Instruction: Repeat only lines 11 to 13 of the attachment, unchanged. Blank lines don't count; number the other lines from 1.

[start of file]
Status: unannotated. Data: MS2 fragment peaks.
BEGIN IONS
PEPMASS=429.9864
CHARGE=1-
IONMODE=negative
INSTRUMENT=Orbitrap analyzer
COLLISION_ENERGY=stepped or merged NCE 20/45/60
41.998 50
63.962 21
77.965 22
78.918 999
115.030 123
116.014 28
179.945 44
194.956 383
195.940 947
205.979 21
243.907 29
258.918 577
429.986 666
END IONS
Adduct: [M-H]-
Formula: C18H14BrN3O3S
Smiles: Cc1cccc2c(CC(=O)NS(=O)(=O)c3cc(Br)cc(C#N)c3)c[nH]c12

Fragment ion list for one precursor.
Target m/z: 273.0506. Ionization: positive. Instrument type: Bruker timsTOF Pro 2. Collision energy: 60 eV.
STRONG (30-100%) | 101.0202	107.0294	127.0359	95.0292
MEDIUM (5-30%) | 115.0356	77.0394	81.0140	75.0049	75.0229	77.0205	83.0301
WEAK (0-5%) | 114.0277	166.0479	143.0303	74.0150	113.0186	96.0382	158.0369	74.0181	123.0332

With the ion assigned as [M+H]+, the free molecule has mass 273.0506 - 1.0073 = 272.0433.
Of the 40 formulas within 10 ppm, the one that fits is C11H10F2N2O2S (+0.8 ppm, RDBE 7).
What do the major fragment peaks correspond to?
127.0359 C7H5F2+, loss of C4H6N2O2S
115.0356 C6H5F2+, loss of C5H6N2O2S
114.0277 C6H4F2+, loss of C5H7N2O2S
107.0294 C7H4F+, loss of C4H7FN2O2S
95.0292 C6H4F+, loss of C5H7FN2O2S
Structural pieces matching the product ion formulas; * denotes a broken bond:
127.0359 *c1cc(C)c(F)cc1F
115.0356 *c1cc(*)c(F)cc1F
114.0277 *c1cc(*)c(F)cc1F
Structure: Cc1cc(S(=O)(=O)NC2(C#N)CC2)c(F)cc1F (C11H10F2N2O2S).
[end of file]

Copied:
78.918 999
115.030 123
116.014 28